Larry Edward Penley
President, Colorado State University
An estimated 1.6 million people die each year from health problems brought on by toxic air in their homes as they cook over primitive stoves and open pit fires. Millions more suffer health problems and even death from vehicle exhaust or tainted water.
And yet, too many of us in higher education are focused on changing out light bulbs in campus buildings, when we should be focused on engineering a better light bulb – and educating the knowledge leaders who will invent a replacement for the light bulb.
As the Collegian reported recently, universities across the country are in the process of considering whether to sign the American College and University Presidents Climate Commitment, which commits institutions to making their campuses “climate neutral” through investments in infrastructure and operations.
CSU is reviewing the pros and cons of signing on. But even with the best intentions, such pledges often generate positive public relations and little more. CSU, as one of the nation’s leading “green” universities, has the responsibility, the capacity and the opportunity to do much more.
Do not misunderstand: Campus sustainability efforts are important. In fact, CSU was a leader in campus-based “green” efforts long before it was popular. Some highlights:
The university’s steam turbine generator reduces CO2 emissions by more than 5.2 million pounds a year.
Since 1990, water use on campus has decreased 22 percent, or 180 million gallons.
Our Forest Service nursery produces 2 million seedling trees each year, reducing carbon dioxide in the atmosphere.
CSU was one of the first universities to offer on-campus residents the option to purchase wind power.
Used cooking oil from our dining centers is collected and recycled to create biodiesel.
A wetland we’ve constructed on CSU grounds removes pollutants and sediments from water that drains from the university Greenhouse.
Vending machines are designed to be energy efficient, decreasing carbon dioxide emissions by more than 230,000 pounds per year.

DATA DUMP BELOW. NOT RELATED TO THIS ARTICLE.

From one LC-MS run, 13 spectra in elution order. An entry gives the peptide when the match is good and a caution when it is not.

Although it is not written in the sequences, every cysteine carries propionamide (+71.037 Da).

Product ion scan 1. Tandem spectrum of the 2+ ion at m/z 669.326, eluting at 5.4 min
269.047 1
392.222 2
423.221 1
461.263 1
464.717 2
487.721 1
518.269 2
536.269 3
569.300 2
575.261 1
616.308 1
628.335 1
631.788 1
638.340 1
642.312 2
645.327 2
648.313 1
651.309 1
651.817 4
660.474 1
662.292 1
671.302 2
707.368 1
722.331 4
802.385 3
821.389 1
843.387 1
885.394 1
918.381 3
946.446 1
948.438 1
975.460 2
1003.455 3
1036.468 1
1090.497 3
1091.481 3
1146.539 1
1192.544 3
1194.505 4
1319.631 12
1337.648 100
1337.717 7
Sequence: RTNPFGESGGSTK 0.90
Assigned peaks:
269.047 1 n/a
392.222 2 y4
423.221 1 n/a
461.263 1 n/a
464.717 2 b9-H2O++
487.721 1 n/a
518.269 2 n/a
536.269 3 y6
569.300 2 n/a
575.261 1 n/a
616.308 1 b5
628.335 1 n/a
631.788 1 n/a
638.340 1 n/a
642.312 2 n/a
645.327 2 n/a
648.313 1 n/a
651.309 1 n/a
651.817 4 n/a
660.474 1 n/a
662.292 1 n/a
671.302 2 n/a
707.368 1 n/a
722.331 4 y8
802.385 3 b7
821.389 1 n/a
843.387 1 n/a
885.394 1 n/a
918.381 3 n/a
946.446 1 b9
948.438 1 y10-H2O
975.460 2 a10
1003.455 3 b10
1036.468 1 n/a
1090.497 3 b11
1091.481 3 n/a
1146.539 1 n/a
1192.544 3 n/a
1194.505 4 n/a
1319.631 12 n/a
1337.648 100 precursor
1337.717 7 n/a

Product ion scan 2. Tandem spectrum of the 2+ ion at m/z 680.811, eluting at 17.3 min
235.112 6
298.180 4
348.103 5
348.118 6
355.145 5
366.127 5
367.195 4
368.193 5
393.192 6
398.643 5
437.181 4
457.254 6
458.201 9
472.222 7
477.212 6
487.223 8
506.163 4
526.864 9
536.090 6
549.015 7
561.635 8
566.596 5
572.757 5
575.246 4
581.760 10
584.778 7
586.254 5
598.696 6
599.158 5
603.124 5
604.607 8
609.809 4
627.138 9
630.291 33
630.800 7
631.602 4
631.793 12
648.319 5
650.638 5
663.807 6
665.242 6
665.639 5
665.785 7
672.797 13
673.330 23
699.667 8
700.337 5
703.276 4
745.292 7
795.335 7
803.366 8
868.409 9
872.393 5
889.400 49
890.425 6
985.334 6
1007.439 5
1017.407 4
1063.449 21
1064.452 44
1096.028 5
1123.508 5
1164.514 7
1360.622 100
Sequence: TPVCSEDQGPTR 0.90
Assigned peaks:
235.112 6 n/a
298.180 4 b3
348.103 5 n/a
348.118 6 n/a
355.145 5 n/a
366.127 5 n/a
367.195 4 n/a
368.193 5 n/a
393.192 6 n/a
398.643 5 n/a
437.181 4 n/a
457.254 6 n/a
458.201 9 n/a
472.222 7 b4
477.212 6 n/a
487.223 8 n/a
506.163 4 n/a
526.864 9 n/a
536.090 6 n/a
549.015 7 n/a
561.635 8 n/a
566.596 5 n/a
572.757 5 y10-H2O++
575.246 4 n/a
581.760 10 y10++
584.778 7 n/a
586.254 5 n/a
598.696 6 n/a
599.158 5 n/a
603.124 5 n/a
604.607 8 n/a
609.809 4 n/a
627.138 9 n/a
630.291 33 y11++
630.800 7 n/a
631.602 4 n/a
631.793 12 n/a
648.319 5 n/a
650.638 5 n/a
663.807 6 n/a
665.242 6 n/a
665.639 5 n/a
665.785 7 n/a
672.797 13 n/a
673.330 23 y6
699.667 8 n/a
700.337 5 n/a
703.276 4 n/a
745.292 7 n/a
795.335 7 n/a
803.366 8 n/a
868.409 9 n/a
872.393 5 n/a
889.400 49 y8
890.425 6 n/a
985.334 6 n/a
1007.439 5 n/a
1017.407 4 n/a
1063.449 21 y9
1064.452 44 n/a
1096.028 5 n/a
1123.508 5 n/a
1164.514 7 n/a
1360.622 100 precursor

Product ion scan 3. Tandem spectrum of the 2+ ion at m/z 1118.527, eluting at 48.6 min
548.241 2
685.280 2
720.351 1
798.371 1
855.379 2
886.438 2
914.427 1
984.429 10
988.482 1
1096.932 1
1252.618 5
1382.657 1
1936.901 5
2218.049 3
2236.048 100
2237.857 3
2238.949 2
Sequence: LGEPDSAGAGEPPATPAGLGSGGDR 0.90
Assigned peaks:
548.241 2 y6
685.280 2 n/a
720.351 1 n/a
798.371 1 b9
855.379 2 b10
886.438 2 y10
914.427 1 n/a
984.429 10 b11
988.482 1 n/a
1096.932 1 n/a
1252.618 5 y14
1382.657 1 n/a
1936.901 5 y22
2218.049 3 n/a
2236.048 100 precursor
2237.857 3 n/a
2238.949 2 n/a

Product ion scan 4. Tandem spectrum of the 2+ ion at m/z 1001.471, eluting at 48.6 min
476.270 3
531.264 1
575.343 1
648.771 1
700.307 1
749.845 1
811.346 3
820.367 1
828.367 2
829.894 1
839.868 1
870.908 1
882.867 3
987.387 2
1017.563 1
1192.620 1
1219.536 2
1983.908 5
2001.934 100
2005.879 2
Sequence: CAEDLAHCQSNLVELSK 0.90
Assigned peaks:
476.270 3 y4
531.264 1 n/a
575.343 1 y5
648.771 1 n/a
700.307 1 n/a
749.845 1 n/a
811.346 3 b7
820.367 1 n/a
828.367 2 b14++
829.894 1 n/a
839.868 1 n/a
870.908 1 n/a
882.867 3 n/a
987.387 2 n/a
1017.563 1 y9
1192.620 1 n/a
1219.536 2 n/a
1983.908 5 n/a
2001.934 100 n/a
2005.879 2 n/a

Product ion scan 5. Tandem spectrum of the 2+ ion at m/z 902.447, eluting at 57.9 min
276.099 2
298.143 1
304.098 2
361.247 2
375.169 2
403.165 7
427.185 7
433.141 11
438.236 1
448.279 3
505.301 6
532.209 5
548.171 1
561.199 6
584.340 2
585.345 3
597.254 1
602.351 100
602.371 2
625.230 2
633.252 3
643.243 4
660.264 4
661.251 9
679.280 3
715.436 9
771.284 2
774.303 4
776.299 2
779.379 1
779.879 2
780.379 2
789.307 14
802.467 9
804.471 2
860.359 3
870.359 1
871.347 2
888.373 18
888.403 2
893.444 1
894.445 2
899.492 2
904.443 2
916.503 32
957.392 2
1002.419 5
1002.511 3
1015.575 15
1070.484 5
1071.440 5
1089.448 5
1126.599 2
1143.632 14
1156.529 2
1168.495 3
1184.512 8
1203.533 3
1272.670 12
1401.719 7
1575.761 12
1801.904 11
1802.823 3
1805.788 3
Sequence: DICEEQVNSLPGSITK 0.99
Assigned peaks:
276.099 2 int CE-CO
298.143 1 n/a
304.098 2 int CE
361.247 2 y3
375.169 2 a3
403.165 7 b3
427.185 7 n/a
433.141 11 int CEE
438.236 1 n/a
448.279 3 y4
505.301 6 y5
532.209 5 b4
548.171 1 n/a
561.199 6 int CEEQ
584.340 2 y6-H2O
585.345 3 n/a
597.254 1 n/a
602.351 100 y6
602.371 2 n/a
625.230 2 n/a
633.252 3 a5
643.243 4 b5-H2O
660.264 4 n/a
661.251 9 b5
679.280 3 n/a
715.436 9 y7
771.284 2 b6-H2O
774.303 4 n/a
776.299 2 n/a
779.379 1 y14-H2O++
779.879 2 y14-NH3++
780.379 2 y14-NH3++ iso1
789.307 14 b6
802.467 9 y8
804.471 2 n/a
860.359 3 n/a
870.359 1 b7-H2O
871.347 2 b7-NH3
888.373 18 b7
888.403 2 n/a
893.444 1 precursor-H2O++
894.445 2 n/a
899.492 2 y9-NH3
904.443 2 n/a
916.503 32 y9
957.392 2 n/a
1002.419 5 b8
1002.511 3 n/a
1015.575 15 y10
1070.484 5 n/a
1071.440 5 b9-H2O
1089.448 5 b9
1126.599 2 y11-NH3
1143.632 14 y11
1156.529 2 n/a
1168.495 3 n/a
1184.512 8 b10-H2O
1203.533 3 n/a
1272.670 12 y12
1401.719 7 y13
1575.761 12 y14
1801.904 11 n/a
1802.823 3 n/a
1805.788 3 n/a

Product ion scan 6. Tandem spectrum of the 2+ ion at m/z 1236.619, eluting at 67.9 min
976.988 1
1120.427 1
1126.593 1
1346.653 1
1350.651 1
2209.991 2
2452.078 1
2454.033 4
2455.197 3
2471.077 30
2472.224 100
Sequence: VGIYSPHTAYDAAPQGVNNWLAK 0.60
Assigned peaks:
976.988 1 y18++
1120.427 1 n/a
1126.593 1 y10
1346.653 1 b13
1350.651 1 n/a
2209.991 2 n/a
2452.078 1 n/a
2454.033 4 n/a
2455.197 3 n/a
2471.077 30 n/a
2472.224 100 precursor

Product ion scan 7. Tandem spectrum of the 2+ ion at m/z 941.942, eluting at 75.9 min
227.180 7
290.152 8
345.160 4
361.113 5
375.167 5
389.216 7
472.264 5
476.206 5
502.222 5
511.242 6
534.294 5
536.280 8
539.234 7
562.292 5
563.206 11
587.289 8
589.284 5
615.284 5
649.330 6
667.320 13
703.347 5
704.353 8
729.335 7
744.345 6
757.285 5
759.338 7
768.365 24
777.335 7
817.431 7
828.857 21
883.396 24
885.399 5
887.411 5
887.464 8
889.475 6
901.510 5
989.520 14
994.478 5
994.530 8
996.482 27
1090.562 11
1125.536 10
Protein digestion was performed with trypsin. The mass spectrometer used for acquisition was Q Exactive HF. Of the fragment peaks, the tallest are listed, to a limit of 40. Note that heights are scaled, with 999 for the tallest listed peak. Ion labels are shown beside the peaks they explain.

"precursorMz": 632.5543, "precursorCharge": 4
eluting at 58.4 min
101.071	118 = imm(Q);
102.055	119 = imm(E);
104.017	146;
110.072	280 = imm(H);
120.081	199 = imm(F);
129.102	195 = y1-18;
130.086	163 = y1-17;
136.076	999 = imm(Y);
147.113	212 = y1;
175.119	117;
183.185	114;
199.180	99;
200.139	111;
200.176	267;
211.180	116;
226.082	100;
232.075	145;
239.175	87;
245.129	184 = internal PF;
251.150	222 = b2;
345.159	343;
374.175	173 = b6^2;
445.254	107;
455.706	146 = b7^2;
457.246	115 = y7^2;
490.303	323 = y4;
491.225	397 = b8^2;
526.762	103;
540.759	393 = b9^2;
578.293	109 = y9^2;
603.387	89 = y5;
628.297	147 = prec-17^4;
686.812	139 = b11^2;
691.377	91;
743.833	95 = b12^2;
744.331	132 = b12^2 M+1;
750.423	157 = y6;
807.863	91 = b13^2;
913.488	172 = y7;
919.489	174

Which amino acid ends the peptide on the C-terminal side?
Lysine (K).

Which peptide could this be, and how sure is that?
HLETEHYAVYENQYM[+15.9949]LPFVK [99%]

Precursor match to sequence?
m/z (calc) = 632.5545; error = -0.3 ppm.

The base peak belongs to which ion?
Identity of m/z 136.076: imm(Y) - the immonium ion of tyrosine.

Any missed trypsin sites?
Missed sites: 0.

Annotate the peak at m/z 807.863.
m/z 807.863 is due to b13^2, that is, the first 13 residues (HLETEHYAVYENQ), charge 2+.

Housing has been charged with eliminating all Styrofoam and plastic bags from our dining centers by fall 2008.
CSU is launching a wind farm that will make us the first university in the country to produce more energy than it consumes.
I have ordered that all future new buildings follow the example of the Transit Center and Academic Village and meet LEED Gold standards.
These efforts are important, but they won’t have the global impact needed to make a real difference throughout the world.
Our nation’s research universities have, within their reach, the power to change lives for the better — through education of a “green collar” workforce and development of groundbreaking research solutions deployed through market-based enterprises.
No university is in a better position to lead this change than Colorado State.
CSU was green before green was trendy, and has been home to world leaders in environmental science for decades. Our scientists built the world’s first engineered solar-heated and cooled building. We created the nation’s first emissions control center. Our faculty led the most prominent, independent engines research labora/tory in North America. And these are only a few examples – an initial summary compiled by my office was more than 32 pages long.
But today’s raised national consciousness creates an environment conducive to expanding these efforts.
For that reason, CSU has adopted a clear philosophy: Take great research ideas, narrowly focus in specific areas – such as the problem of carbon-emitting two-stroke engines in Asia – and move them rapidly into the marketplace.
Envirofit International, a CSU spinoff company, provides a powerful example: It is developing what the New York Times calls “the first market-based model for clean-burning wood stove technology” for application in the developing world and has built a corporate infrastructure to support this model.
AVA Solar, a spinoff of Professor W.S. Sampath’s work, is about to begin mass production of solar panels that could cost roughly the same as power from the traditional electrical grid.
These projects represent just a few of the ways CSU is addressing environmental challenges beyond our campus, and undergraduate and graduate students are involved in each one.
While we have an obligation to be environmentally responsible in the way we run our campus, our greater challenge is to educate tomorrow’s green workforce and focus our enormous capacity in support of more of these enterprise-based solutions that will truly make a global difference.
Larry Edward Penley is the president of Colorado State University. Letters and feedback can be sent to email@example.com.